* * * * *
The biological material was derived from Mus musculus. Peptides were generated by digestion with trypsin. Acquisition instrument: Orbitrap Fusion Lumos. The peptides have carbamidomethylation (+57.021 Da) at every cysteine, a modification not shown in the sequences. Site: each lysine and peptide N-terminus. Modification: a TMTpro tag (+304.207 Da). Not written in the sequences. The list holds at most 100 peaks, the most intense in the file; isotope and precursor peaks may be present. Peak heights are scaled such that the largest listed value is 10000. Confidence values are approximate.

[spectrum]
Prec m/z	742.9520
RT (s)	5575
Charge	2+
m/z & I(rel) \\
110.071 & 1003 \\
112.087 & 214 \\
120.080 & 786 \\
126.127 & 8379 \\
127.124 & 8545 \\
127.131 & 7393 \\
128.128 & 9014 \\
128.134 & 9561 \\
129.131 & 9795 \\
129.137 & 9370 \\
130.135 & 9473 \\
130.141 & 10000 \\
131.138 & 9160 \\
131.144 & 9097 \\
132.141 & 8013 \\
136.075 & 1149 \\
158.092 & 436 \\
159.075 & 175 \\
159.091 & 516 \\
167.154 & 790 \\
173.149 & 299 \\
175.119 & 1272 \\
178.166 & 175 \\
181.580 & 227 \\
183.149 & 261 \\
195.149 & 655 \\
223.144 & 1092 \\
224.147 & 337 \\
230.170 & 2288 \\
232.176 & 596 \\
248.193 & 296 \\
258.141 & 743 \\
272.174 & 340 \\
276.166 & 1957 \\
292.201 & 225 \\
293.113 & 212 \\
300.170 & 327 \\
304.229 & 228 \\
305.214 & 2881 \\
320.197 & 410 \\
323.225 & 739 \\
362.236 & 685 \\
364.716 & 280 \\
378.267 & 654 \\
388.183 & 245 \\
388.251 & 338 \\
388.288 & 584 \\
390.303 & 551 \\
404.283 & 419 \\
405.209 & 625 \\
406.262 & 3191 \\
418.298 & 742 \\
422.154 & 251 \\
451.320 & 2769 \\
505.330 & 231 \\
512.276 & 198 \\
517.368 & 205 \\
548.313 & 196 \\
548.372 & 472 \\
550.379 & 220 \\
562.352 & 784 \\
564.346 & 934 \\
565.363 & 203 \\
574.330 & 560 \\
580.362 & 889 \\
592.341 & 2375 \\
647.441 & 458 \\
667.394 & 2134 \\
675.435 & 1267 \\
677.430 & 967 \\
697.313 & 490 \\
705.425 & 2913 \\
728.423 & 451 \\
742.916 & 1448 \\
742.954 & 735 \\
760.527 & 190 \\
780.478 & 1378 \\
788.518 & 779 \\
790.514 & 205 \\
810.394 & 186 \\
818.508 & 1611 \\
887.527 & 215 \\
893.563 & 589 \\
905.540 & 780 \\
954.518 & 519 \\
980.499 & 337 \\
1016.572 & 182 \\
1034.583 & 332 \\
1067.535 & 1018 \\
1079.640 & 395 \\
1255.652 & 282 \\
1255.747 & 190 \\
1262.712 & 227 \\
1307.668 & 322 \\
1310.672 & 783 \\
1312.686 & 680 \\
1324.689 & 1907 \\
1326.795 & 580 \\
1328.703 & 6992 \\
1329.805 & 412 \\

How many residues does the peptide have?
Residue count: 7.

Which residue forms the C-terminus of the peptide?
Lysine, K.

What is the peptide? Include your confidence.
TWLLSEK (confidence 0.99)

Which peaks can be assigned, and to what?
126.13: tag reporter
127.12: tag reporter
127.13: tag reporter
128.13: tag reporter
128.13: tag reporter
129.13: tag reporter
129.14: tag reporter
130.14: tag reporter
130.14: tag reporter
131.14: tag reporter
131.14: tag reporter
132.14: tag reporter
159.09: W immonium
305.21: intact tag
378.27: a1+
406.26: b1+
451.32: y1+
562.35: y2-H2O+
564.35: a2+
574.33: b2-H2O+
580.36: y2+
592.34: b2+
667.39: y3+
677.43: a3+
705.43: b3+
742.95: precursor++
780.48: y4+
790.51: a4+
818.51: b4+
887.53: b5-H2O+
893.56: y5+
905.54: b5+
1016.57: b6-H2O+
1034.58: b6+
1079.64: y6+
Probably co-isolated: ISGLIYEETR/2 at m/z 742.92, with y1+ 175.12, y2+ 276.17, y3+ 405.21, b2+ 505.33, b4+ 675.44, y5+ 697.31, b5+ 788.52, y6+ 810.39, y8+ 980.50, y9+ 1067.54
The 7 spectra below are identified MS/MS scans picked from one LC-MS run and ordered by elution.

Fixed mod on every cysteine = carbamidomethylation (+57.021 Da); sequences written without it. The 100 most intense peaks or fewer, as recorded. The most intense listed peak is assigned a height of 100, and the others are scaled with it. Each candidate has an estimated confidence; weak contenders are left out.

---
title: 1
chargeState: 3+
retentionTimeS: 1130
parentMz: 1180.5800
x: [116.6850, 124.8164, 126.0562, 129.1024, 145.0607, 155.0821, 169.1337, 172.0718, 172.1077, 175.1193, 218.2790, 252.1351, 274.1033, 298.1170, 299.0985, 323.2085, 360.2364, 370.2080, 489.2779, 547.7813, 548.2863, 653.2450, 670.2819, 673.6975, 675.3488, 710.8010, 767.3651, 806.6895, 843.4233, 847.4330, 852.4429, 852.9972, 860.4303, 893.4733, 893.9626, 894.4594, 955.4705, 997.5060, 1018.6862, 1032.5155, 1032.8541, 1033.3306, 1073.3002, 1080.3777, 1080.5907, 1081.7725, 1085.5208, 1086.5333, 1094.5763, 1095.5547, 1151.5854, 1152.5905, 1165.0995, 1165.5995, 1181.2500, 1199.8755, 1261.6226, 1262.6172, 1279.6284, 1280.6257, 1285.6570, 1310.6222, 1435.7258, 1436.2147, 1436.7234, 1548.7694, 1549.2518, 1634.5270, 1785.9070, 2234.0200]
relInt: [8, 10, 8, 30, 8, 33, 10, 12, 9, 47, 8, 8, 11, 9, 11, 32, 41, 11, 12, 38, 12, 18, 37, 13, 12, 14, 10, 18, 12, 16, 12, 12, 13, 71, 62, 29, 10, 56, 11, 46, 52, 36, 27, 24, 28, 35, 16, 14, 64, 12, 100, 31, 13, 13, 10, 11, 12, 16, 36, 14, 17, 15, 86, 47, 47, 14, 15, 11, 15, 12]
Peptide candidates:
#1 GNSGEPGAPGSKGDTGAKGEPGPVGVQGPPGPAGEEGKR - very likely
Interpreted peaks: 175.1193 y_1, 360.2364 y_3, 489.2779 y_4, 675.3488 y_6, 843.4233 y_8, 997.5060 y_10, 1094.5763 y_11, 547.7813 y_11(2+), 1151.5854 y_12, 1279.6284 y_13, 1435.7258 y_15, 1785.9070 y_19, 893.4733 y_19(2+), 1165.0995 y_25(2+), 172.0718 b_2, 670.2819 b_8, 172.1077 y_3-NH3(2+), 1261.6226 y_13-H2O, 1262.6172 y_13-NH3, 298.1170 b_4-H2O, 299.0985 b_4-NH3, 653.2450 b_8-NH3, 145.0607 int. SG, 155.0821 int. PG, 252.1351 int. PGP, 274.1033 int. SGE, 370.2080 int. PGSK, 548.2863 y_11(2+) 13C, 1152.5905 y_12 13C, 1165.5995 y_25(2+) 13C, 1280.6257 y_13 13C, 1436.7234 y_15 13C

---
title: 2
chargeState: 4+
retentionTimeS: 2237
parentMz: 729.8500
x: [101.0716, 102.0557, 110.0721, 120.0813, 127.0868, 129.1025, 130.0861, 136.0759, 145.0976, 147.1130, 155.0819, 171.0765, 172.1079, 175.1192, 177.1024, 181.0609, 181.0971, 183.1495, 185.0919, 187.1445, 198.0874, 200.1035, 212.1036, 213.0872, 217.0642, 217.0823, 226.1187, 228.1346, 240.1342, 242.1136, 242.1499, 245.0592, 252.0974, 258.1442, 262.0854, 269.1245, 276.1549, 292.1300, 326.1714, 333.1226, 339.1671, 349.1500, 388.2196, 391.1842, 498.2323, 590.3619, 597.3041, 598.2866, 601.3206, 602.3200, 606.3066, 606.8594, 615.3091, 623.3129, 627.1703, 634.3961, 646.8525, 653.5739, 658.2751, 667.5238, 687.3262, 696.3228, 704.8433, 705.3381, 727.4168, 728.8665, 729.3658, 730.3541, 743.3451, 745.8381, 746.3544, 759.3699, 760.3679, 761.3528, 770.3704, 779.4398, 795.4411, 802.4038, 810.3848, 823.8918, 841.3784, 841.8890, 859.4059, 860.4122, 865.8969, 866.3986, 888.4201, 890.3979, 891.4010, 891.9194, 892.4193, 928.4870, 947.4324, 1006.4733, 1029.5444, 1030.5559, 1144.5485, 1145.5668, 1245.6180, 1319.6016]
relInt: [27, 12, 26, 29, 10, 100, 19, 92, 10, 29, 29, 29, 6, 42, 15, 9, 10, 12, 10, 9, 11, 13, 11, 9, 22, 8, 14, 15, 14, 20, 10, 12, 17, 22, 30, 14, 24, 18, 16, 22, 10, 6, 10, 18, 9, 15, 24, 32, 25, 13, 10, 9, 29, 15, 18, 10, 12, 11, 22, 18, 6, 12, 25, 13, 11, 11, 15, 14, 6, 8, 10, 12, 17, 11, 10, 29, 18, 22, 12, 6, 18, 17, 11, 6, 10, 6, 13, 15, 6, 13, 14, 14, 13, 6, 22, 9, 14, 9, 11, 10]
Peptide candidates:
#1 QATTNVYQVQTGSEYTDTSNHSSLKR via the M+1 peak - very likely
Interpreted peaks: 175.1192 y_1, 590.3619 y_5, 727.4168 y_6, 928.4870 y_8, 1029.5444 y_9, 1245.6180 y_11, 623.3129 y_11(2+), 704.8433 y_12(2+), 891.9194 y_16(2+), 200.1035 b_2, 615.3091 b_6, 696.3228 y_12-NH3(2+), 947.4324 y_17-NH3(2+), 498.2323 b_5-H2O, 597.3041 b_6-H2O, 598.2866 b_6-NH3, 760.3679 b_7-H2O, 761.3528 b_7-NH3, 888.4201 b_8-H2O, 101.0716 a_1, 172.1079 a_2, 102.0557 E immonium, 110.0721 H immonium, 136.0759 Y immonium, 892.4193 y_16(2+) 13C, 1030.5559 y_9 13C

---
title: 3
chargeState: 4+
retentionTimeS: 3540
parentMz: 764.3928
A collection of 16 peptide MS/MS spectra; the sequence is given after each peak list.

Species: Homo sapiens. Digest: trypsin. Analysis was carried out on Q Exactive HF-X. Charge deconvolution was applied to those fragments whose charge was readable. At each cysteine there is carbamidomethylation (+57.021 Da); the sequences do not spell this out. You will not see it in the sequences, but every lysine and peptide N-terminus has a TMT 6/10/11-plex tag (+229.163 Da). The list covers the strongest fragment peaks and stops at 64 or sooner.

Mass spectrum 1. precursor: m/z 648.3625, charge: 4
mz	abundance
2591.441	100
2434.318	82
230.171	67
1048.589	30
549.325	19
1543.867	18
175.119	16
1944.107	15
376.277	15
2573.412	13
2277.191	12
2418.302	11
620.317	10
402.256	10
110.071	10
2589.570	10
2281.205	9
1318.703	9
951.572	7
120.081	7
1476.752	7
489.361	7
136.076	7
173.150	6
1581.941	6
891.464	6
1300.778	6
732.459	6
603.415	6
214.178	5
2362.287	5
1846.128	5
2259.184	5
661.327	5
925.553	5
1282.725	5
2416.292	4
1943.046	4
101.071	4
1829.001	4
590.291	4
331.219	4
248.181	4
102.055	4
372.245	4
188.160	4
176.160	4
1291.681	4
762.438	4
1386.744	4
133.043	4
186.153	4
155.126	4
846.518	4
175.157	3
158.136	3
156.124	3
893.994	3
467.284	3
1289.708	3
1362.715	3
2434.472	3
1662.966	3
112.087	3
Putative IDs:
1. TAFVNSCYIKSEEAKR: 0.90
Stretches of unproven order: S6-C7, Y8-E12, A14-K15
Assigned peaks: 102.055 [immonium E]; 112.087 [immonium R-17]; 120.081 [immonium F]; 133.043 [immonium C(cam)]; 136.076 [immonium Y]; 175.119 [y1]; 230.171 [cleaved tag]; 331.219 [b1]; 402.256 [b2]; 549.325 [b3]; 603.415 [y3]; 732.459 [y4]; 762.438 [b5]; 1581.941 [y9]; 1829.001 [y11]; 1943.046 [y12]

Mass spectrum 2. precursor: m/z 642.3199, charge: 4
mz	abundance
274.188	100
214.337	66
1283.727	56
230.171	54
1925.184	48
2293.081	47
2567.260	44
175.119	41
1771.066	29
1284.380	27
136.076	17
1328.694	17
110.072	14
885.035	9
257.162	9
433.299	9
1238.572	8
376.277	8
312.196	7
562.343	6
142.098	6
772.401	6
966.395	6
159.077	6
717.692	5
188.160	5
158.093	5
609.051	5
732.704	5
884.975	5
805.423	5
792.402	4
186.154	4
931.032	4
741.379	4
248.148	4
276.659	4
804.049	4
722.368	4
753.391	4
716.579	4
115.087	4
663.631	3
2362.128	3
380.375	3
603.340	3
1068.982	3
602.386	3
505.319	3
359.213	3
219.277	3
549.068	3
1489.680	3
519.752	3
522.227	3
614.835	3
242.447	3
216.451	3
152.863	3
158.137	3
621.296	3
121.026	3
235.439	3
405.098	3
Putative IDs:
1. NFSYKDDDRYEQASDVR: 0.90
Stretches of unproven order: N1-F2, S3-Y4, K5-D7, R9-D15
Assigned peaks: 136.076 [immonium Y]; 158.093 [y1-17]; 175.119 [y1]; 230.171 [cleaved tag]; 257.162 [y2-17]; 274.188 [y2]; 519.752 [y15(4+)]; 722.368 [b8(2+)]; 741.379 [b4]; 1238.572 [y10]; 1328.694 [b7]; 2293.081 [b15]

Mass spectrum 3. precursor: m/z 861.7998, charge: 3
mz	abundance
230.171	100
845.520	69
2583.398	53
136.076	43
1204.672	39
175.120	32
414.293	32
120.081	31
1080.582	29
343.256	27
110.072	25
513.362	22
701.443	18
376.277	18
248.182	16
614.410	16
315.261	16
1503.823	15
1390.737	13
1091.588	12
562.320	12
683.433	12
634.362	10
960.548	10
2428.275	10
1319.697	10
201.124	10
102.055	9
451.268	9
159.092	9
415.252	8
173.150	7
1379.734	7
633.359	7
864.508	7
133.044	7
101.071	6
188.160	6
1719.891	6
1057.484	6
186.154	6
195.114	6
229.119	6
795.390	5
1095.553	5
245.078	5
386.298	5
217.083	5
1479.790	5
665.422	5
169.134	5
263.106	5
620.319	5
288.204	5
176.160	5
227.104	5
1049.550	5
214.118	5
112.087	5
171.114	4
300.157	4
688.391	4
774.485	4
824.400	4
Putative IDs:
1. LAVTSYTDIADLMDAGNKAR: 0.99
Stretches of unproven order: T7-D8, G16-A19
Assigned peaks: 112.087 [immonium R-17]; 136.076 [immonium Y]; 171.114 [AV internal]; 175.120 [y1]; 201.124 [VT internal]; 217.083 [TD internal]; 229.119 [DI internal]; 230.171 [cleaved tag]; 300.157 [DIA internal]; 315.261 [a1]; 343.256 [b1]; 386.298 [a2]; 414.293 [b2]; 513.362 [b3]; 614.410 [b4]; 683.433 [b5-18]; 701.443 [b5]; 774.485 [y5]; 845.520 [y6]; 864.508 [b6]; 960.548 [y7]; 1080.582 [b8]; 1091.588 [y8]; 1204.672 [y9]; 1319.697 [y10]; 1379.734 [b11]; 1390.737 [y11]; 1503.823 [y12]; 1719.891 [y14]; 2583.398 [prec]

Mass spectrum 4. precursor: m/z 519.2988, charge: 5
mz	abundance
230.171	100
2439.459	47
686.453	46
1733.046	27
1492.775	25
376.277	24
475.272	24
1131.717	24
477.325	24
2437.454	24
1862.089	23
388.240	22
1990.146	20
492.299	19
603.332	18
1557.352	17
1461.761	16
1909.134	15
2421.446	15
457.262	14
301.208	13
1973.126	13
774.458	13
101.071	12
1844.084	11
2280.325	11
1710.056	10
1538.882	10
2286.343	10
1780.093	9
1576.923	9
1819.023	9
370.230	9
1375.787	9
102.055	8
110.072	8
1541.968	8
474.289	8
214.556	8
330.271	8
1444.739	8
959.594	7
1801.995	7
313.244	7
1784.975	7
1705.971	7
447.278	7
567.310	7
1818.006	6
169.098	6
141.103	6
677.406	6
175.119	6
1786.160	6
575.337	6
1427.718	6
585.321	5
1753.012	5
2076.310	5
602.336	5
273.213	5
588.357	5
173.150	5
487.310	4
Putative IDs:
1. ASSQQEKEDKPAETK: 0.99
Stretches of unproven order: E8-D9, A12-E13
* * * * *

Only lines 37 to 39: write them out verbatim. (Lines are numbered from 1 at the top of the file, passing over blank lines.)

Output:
248.193 & 296 \\
258.141 & 743 \\
272.174 & 340 \\